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Scorpion toxins targeting Kv1.3 channels: insights into immunosuppression

Isadora S Oliveira, Isabela G Ferreira, Gabriel M Alexandre-Silva, Felipe A Cerni, Caroline M Cremonez, Eliane C Arantes, Umberto Zottich and Manuela B Pucca

J Venom Anim Toxins incl Trop Dis, 2019 25: e148118
Received: 30 July 2018 | Accepted: 17 October 2018 | Published online: 15 April 2019
Collection: Discovering candidate molecules from animal toxins with potential application in biotechnology


Scorpion venoms are natural sources of molecules that have, in addition to their toxic function, potential therapeutic applications. In this source the neurotoxins can be found especially those that act on potassium channels. Potassium channels are responsible for maintaining the membrane potential in the excitable cells, especially the voltage-dependent potassium channels (Kv), including Kv1.3 channels. These channels (Kv1.3) are expressed by various types of tissues and cells, being part of several physiological processes. However, the major studies of Kv1.3 are performed on T cells due its importance on autoimmune diseases. Scorpion toxins capable of acting on potassium channels (KTx), mainly on Kv1.3 channels, have gained a prominent role for their possible ability to control inflammatory autoimmune diseases. Some of these toxins have already left bench trials and are being evaluated in clinical trials, presenting great therapeutic potential. Thus, scorpion toxins are important natural molecules that should not be overlooked in the treatment of autoimmune and other diseases.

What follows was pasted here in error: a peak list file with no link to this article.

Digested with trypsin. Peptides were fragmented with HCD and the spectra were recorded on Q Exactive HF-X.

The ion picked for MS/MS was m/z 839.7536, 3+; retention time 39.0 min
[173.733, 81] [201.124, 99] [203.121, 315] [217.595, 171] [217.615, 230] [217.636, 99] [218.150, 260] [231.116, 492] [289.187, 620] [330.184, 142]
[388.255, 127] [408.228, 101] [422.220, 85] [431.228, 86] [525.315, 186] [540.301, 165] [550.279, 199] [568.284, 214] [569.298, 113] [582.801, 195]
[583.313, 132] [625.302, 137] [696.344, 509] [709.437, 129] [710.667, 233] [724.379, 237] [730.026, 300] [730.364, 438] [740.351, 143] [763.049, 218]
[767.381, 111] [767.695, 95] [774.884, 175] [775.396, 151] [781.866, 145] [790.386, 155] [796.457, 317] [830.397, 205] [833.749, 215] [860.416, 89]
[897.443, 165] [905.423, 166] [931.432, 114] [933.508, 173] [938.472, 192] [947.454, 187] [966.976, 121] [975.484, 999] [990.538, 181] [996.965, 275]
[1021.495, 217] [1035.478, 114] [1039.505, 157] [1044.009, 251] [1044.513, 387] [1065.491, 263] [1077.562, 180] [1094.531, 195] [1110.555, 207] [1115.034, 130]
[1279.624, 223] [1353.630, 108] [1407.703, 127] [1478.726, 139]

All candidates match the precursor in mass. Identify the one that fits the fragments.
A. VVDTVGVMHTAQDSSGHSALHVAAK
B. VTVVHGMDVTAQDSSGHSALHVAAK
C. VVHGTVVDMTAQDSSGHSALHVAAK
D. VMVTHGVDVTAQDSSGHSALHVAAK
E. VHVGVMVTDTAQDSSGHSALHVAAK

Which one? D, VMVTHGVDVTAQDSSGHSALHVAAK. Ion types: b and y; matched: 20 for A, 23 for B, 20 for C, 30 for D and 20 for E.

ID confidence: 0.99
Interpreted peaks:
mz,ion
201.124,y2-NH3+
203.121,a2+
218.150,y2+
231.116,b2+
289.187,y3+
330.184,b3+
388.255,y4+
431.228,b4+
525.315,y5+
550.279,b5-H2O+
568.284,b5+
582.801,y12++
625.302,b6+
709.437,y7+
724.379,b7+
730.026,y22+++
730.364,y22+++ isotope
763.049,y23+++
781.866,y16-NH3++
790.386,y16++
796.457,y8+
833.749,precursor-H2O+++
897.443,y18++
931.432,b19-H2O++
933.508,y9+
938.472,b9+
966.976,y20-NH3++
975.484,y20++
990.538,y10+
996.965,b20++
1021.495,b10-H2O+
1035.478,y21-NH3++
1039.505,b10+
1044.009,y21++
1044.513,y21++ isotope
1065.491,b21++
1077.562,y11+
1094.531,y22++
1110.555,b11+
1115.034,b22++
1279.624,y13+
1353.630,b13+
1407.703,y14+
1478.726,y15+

Keywords: Voltage-gated potassium channels, Kv1.3, scorpion toxins, KTx, Immunosuppression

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